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Put yourself in the picture

face of old woman from John Riley's painting
John Riley, 'Bridget Holmes' (RCIN 405667) ©

We’ve selected four paintings from the Royal Collection for you to recreate at home – and you can get the whole family involved! You could simply mirror the poses, or you can get really creative and make your own backgrounds and costumes too.

You can share your recreated portraits by tweeting us @RCT or tagging us on Instagram @royalcollectiontrust. We would love to see your pictures!

Bridget Holmes (d. 1691), shown here at the reputed age of 96, was James II's 'Necessary Woman', responsible for cleaning and preparing the royal bedchamber, polishing and dusting fragile furniture and, with the assistance of other servants, laying fires,

Bridget Holmes (1591-1691) ©

This is a fun and easy one to get you started! The woman in the painting, Bridget Holmes, is said to have been 96 years old in this portrait. When she died, aged 100, she had served four different kings: Charles I, Charles II, James II and William III.

This painting is a copy of the royal family portrait painted by Franz Xaver Winterhalter in 1846 (RCIN 405413). The Queen is in evening dress and wears the ribbon and star of the Garter. Her head ornament with sapphires was probably designed by Prince Alb

The Royal Family in 1846 (after Winterhalter) ©

This painting shows Queen Victoria, Prince Albert and their five eldest children. There might not be enough of you in your family to recreate this painting – if so, why not use your favourite toys to play the parts of some of the family?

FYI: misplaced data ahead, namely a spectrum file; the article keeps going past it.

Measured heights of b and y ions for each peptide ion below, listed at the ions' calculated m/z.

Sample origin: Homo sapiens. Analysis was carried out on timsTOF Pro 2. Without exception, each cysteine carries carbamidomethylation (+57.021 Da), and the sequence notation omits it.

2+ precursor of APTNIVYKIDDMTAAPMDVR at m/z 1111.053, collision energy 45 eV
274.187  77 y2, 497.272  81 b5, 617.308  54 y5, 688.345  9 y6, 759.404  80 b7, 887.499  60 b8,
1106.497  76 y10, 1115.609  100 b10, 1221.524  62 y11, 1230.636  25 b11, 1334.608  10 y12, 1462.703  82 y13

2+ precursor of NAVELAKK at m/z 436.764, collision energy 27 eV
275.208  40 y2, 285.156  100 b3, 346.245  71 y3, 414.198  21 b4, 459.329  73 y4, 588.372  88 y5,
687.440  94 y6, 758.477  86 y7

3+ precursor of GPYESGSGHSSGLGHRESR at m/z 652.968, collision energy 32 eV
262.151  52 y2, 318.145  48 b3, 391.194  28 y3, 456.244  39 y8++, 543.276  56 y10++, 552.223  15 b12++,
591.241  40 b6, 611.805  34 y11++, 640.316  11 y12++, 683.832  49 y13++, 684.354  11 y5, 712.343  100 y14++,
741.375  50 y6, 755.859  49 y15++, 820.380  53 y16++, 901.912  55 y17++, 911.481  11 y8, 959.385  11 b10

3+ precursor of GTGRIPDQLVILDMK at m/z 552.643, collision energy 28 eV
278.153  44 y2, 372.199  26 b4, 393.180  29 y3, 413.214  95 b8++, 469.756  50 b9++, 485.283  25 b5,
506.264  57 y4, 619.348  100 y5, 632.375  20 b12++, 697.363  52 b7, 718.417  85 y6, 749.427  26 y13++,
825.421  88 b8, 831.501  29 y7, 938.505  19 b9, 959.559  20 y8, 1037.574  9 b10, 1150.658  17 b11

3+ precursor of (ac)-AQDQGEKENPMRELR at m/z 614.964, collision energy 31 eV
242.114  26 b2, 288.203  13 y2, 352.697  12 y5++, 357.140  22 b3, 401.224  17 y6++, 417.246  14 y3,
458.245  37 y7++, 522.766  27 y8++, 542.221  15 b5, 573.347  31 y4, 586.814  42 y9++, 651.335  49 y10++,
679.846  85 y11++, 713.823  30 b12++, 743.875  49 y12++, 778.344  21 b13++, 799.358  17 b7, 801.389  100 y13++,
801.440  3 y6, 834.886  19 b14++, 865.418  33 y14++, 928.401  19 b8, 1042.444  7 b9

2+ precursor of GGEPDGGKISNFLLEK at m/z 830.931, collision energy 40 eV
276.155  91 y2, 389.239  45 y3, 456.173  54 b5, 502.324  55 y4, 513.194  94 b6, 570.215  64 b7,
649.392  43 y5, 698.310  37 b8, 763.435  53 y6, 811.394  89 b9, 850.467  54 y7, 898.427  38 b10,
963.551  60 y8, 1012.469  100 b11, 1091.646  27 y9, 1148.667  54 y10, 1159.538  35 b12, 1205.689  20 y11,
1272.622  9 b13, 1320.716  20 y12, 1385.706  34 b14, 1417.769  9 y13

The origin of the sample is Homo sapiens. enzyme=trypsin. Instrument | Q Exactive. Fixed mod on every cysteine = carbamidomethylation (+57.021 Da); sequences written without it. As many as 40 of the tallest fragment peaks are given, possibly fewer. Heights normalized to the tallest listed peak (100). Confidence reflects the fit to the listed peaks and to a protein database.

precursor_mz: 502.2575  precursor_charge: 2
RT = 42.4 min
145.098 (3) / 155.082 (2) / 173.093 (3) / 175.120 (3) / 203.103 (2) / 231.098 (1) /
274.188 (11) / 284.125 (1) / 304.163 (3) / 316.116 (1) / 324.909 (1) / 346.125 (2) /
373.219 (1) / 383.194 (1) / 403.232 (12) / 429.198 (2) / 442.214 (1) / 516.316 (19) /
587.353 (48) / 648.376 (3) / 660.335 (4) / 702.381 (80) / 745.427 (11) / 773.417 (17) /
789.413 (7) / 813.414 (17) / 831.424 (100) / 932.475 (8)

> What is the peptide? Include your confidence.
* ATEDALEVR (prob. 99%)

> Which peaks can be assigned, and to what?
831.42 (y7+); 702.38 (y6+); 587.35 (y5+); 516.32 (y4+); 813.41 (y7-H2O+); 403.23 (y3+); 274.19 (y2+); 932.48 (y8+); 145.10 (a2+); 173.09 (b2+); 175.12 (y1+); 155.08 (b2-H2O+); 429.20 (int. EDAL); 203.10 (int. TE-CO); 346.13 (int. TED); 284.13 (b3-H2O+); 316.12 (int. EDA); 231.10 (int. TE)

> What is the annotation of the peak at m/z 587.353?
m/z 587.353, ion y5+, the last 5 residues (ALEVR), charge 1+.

Copley, the foremost artist in colonial America, was virtually self-taught as a portraitist. Having established a successful practice in Boston, he was encouraged to visit Europe in 1774. After a year's travel he settled in London and began to specialise

John Singleton Copley, 'The Three Youngest Daughters of George III' (RCIN 401405) ©

This lovely picture shows the three youngest daughters of George III playing together with their dogs. This could be a fun picture to recreate if you have any pets – although it might be quite tricky to get them to behave! If you don’t have any pets (or if your pets are being naughty and not standing still for you to photograph!), you could use your toys or draw the animals instead.

George IV succeeded his father as King in 1820 and in August 1822 was the first reigning monarch to visit Scotland since Charles II. On 17th August he held his first levée at the Palace of Holyroodhouse when he wore full Highland dress. The success

George IV (1762-1830) ©

This is a fun one to recreate, as you will only need a model and a photographer. The real challenge will be in seeing how closely you can match George IV’s Scottish outfit!